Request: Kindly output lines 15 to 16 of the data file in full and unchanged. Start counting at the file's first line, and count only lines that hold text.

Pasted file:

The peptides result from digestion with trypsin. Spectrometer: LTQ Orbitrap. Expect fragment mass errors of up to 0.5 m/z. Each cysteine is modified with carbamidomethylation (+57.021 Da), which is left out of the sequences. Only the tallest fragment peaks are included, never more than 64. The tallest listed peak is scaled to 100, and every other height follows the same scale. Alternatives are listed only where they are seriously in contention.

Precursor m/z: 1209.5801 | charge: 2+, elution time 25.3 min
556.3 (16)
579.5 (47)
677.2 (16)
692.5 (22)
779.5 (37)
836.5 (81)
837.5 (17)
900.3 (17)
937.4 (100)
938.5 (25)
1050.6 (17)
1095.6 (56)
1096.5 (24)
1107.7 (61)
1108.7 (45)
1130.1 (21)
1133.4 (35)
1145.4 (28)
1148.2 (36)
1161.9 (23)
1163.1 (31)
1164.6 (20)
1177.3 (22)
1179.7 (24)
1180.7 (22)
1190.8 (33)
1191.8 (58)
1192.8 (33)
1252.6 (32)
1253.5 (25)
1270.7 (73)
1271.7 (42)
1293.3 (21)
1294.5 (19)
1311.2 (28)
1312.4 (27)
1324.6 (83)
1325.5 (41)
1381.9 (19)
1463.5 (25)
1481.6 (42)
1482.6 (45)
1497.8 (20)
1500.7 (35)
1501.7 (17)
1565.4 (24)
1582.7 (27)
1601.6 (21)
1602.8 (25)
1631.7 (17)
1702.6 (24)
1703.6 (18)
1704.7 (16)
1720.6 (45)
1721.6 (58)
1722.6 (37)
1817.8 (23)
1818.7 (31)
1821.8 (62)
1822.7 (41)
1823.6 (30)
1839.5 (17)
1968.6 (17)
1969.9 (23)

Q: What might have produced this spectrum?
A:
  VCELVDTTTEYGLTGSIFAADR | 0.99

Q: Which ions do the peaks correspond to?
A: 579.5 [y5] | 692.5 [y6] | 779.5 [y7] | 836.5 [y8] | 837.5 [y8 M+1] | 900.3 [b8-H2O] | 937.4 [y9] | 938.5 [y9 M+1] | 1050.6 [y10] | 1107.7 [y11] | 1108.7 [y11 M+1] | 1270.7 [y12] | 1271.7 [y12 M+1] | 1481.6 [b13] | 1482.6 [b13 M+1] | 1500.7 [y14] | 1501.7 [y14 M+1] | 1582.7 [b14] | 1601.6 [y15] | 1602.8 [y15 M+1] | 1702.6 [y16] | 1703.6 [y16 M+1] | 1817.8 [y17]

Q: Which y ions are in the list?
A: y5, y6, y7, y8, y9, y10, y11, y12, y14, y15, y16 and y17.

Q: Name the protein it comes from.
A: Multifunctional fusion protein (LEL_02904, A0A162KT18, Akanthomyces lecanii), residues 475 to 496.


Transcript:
1096.5 (24)
1107.7 (61)